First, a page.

DISCUSSION

We review an award of summary judgment de novo, resolving all ambiguities and drawing all inferences in favor of the non-movant, and we will affirm only if the record reveals no genuine dispute of material fact. See Fed. R. Civ. P. 56(a); Jacobson v. Metro. Prop. & Cas. Ins. Co., 672 F.3d 171, 174 (2d Cir. 2012). At the same time, “conclusory allegations or denials ․ cannot by themselves create a genuine issue of material fact where none would otherwise exist,” nor can “mere speculation or conjecture as to the true nature of the facts.” Hicks v. Baines, 593 F.3d 159, 166 (2d Cir. 2010) (internal quotation marks omitted).

1. The Breach of Contract Claim

Toussie argues that when he paid the premium for the 290 Exeter policy in January 2010 and Rodriguez accepted the payment, Allstate was contractually obliged to send him a notice of cancellation, renewal notice, and final notice pursuant to the applicable regulations. Its failure to do so, he claims, constituted a breach of contract. We are not persuaded.

Toussie's argument fails, because he failed to advise Allstate that he had not received a renewal notice, as required by the SFIP:

3. If we find, however, that we did not place your renewal notice into the U.S. Postal Service, or if we did mail it, we made a mistake, e.g., we used an incorrect, incomplete, or illegible address, which delayed its delivery to you before the due date for the renewal premium, then we will follow these procedures:

a. If you or your agent notified us, not later than one year after the date on which the payment of the renewal premium was due, of non-receipt of a renewal notice before the due date for the renewal premium, and we determine that the circumstances in the preceding paragraph apply, we will mail a second bill providing a revised due date, which will be 30 days after the date on which the bill is mailed.

44 C.F.R. pt. 61, app. A(1) (“SFIP policy”), § VII(H)(3) (emphasis added). Toussie received renewal notices in November and December 2009 for the 2009-2010 policy period, but he did not receive notices in November or December 2010 for the 2010-2011 policy period or in November or December 2011 for the 2011-2012 policy period. He did not, however, notify Allstate of non-receipt of a renewal notice. Hence, by the plain terms of the SFIP, Allstate was not obliged to send a second bill with a revised due date.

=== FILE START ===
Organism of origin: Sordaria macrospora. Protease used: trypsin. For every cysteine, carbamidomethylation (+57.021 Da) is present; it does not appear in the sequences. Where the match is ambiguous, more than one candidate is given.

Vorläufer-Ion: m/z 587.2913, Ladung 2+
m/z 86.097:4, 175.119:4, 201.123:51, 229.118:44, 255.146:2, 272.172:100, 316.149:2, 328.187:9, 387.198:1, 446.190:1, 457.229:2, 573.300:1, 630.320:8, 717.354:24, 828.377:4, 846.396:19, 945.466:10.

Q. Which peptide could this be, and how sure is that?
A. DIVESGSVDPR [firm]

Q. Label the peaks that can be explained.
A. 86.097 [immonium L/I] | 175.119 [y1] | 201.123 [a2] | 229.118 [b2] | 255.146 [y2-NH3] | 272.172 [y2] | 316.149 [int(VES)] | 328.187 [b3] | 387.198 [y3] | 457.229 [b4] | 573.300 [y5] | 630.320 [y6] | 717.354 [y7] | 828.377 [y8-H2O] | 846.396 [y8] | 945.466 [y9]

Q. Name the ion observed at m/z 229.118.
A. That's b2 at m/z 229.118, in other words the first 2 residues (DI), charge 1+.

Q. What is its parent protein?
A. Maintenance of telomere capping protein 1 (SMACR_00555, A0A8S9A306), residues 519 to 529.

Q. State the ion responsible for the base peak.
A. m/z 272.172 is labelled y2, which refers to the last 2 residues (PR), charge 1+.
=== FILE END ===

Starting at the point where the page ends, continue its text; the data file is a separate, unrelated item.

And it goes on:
Toussie argues that this provision is not applicable because there was no “actual, existing ‘renewal notice’ prepared by Allstate,” and thus he was not obliged to notify Allstate of non-receipt of a renewal notice. Pl.'s Br. at 51. In other words, Toussie argues that if Allstate prepared a renewal notice and did not send it, he would have been obliged to notify Allstate of non-receipt, but if Allstate never prepared a renewal notice, he would not have been so obliged. The argument makes no sense.

Finally, Toussie cites to a provision, incorporated into the SFIP, that requires a “notice of expiration” to be sent to the policy holder “not less than 45 days before the expiration” of the policy. App'x at 677; see 42 U.S.C. § 4104a(c). There was, however, no policy in effect in November/December 2010 or November/December 2011, as the policy on 290 Exeter had expired in December 2009, and thus Allstate was under no obligation to send renewal notices on the later dates.

Accordingly, the district court did not err in granting summary judgment dismissing Toussie's breach of contract claim.

2. The Negligence Claim

As for his negligence claim, Toussie argues that Rodriguez was Allstate's agent, making Allstate vicariously liable for Rodriguez's failure to use reasonable care in applying his check, which was clearly marked for the 290 Exeter policy, to the premium for the 285 Coleridge policy. The district court was persuaded that Rodriguez was in fact Allstate's agent for these purposes, but nonetheless granted summary judgment for Allstate on the theory that the misapplication of Toussie's premium payment “actually benefitted him.” Special App'x at 9-10. The district court concluded that the payment was used to renew the policy on 285 Coleridge, and that Allstate paid the “policy limits” on that policy to Toussie for the damage sustained at 285 Coleridge because of the hurricane.